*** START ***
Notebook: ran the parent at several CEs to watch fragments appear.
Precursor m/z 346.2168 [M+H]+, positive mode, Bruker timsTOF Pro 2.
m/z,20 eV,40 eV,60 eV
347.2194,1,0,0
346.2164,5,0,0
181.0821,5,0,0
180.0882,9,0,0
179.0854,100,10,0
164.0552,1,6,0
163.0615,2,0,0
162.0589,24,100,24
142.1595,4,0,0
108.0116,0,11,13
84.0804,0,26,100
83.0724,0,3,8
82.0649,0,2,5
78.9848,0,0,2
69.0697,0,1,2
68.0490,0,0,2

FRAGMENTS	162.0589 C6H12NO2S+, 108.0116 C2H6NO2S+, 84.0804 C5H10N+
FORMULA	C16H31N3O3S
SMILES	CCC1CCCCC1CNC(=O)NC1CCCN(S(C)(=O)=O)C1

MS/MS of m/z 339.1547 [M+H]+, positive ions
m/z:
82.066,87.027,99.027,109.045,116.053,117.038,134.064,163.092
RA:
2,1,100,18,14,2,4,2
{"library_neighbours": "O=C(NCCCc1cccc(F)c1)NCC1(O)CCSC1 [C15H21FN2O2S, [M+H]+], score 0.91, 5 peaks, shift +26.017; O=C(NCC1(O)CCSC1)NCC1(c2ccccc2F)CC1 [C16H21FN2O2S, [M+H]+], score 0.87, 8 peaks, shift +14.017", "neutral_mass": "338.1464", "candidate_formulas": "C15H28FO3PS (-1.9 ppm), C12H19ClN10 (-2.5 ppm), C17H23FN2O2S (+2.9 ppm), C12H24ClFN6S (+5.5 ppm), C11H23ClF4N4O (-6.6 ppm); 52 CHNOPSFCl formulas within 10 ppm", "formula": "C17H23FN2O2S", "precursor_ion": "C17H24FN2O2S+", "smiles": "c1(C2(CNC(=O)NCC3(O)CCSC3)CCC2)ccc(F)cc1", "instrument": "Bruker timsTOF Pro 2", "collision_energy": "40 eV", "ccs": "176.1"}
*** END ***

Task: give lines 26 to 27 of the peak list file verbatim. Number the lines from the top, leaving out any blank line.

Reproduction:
RA:
2,1,100,18,14,2,4,2